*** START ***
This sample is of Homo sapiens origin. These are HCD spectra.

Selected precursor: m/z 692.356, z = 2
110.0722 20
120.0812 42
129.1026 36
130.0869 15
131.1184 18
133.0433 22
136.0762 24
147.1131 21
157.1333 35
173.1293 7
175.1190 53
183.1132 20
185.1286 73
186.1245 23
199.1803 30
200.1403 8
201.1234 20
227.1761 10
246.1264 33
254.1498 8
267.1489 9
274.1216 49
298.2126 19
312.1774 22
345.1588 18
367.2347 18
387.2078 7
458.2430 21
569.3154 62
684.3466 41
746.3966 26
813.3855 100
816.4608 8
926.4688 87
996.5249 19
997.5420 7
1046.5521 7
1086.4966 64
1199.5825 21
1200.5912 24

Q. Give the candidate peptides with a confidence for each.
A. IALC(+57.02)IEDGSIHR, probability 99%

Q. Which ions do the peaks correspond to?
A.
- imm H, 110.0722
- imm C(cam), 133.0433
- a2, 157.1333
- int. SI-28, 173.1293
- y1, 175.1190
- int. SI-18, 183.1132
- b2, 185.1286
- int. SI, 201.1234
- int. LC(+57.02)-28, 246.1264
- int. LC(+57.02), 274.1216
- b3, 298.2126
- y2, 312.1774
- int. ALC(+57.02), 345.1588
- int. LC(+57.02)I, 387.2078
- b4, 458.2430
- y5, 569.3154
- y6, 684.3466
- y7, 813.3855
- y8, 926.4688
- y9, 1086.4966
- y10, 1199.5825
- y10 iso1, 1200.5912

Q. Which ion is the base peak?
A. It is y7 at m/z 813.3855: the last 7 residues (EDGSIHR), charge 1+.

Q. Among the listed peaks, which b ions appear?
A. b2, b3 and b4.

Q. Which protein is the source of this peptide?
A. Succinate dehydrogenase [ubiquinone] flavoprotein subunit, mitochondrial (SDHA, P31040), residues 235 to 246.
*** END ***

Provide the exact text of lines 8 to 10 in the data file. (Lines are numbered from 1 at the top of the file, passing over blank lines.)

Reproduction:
133.0433 22
136.0762 24
147.1131 21